Let $(M^m,g)$ be a compact smooth Riemannian manifold of dimension $m$. From the celebrated Nash Embedding Theorem, we know there exists a (smooth) isometric embedding $M\hookrightarrow\mathbb R^n$ on the Euclidean space of dimension $n\leq m(3m+11)/2$.

My (quite loose) question is whether the

amount of symmetryof $(M,g)$ should influence this estimate on the maximal possible codimension for which it embeds isometrically in Euclidean space. In other words, is there any intuition if highly symmetric (vs. generic) metrics on $M$ impose smaller (vs. larger) bounds on the codimension of the isometric embedding?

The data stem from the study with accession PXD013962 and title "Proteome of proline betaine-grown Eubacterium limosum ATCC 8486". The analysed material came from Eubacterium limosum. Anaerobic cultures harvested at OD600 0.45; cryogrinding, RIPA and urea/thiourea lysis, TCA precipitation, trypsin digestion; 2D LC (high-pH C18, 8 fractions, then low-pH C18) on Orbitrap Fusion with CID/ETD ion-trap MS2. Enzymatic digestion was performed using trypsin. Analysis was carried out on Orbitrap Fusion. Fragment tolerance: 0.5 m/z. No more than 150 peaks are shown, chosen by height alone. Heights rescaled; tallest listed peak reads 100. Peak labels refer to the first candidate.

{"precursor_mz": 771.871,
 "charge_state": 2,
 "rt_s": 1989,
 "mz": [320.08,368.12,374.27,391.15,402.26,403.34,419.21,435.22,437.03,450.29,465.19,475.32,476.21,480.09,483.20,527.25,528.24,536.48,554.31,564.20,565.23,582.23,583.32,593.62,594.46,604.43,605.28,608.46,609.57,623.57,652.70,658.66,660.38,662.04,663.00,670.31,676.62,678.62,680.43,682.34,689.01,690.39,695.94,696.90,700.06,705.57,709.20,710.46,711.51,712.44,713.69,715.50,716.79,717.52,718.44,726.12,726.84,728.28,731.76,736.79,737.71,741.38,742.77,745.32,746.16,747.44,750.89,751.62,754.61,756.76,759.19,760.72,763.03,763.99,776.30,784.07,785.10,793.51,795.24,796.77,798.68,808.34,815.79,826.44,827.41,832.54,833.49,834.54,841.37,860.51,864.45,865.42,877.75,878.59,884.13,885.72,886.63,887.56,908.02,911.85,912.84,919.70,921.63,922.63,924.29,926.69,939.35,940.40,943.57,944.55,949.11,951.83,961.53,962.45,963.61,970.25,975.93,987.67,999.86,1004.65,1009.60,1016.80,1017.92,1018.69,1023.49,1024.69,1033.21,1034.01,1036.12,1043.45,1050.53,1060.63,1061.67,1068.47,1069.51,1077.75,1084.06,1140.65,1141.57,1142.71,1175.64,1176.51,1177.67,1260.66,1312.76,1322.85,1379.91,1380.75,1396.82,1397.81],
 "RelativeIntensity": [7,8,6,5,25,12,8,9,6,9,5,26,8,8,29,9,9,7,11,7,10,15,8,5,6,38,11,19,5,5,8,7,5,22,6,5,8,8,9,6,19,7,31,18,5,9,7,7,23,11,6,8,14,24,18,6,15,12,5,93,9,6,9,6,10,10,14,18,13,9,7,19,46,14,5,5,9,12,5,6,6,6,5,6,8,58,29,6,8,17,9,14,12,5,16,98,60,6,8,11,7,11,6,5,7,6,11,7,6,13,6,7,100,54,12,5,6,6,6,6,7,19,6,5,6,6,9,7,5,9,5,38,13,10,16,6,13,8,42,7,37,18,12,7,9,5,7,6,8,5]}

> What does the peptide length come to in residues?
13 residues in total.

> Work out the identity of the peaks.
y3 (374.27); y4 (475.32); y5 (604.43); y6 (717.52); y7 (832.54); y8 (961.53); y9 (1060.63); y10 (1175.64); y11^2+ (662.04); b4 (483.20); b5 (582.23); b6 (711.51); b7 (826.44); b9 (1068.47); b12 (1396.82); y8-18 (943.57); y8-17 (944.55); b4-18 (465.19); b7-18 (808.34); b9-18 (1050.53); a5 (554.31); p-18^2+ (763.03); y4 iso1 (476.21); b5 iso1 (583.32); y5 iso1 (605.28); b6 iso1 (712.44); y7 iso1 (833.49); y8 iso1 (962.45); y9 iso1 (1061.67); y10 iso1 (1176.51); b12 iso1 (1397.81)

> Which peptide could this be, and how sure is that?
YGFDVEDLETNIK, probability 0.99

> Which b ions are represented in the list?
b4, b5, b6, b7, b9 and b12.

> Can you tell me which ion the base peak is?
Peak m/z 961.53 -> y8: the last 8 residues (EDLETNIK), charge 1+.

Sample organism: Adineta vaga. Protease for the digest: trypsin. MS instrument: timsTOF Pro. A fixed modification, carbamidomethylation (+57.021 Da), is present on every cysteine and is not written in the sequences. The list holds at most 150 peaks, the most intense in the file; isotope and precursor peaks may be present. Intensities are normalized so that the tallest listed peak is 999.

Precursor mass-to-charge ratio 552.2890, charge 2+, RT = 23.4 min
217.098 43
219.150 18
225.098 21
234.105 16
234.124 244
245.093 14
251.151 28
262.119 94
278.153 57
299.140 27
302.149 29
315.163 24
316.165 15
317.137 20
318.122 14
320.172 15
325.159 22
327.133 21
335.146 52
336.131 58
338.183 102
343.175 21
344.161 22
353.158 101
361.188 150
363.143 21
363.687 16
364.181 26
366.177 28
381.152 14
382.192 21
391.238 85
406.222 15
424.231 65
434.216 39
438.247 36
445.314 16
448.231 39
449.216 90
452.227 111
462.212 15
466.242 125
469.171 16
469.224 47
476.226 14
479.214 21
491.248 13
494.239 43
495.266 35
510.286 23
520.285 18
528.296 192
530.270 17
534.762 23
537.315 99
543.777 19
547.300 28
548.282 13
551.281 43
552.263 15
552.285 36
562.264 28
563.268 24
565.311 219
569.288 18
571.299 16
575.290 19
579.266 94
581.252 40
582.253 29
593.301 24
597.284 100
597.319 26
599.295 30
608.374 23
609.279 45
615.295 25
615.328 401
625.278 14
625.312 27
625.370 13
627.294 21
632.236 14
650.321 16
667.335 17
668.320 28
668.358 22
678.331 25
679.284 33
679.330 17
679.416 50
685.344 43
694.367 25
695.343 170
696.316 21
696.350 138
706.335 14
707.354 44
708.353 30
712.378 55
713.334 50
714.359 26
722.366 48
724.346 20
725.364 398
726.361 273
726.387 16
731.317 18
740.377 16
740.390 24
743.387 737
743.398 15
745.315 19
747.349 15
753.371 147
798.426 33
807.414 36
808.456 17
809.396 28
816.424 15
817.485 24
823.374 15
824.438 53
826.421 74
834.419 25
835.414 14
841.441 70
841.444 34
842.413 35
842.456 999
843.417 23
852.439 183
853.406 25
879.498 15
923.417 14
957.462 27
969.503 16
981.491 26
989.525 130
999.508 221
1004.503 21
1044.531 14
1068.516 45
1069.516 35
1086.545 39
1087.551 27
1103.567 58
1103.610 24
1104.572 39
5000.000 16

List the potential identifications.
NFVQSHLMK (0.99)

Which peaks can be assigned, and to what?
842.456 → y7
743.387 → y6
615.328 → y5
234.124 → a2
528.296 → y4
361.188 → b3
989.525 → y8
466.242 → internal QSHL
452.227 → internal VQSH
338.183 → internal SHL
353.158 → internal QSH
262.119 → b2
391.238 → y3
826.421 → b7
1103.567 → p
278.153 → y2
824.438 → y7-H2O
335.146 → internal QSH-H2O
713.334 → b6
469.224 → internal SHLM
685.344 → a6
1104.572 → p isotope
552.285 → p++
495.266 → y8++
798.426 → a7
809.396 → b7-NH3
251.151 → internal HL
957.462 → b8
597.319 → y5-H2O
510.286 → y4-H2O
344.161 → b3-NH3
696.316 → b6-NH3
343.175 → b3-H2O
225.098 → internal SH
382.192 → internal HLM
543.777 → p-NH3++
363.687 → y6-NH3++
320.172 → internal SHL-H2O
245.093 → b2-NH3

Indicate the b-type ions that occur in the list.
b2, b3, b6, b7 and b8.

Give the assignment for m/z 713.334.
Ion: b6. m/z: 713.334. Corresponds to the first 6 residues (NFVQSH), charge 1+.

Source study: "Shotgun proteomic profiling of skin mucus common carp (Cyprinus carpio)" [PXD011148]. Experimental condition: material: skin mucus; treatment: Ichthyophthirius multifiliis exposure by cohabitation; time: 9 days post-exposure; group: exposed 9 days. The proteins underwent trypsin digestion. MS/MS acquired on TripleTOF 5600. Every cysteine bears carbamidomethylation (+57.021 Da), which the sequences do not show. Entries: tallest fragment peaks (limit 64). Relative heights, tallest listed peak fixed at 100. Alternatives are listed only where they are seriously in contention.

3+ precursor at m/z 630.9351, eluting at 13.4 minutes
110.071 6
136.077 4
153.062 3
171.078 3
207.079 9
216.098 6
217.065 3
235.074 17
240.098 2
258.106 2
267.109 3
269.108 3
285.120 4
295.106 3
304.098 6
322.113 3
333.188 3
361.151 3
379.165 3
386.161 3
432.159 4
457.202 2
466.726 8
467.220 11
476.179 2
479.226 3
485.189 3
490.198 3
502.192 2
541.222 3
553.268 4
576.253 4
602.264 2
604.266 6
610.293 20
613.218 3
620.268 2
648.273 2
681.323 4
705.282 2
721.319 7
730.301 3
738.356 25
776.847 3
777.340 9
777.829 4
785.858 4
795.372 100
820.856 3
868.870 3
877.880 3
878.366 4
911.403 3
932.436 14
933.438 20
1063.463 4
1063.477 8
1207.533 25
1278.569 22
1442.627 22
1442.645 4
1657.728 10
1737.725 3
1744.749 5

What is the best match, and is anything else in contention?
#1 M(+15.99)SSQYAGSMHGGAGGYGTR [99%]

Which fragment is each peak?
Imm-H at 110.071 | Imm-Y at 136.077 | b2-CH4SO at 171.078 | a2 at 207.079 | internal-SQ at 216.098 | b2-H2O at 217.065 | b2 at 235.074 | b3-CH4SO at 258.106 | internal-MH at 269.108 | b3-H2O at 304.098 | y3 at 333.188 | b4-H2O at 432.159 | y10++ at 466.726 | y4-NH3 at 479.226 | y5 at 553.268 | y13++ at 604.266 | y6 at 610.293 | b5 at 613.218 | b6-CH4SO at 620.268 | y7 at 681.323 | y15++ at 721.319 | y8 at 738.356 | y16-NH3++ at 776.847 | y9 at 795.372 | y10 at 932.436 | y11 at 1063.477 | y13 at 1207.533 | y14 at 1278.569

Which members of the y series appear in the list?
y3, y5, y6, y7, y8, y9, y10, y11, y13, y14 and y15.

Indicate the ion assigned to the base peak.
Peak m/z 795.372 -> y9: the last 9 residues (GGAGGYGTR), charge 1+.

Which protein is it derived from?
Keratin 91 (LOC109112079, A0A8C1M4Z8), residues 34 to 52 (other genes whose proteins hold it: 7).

By *amount of symmetry* I mean any possible ways to measure how symmetric $(M,g)$ is, perhaps the most usual being the *symmetry rank* (rank of the isometry group); *symmetry degree* (dimension of the isometry group) and *cohomogeneity* (dimension of the orbit space $M/Iso(M)$).

For example, assume there is an isometric action of the circle $S^1$ on $(M,g)$. Should we (expect to) be able to embed $(M,g)$ isometrically into an Euclidean space with lower (higher?) codimension than if $M$ was endowed with a generic metric?

About a possible converse question: if we *know* a certain metric on $M$ allows it to be embedded with "low codimension", should this indicate anything about how symmetric this metric is? Maybe taking arbitrarily small perturbations of the embedded submanifold one could destroy the symmetries while keeping it embedded (so that there is no relation between those things)?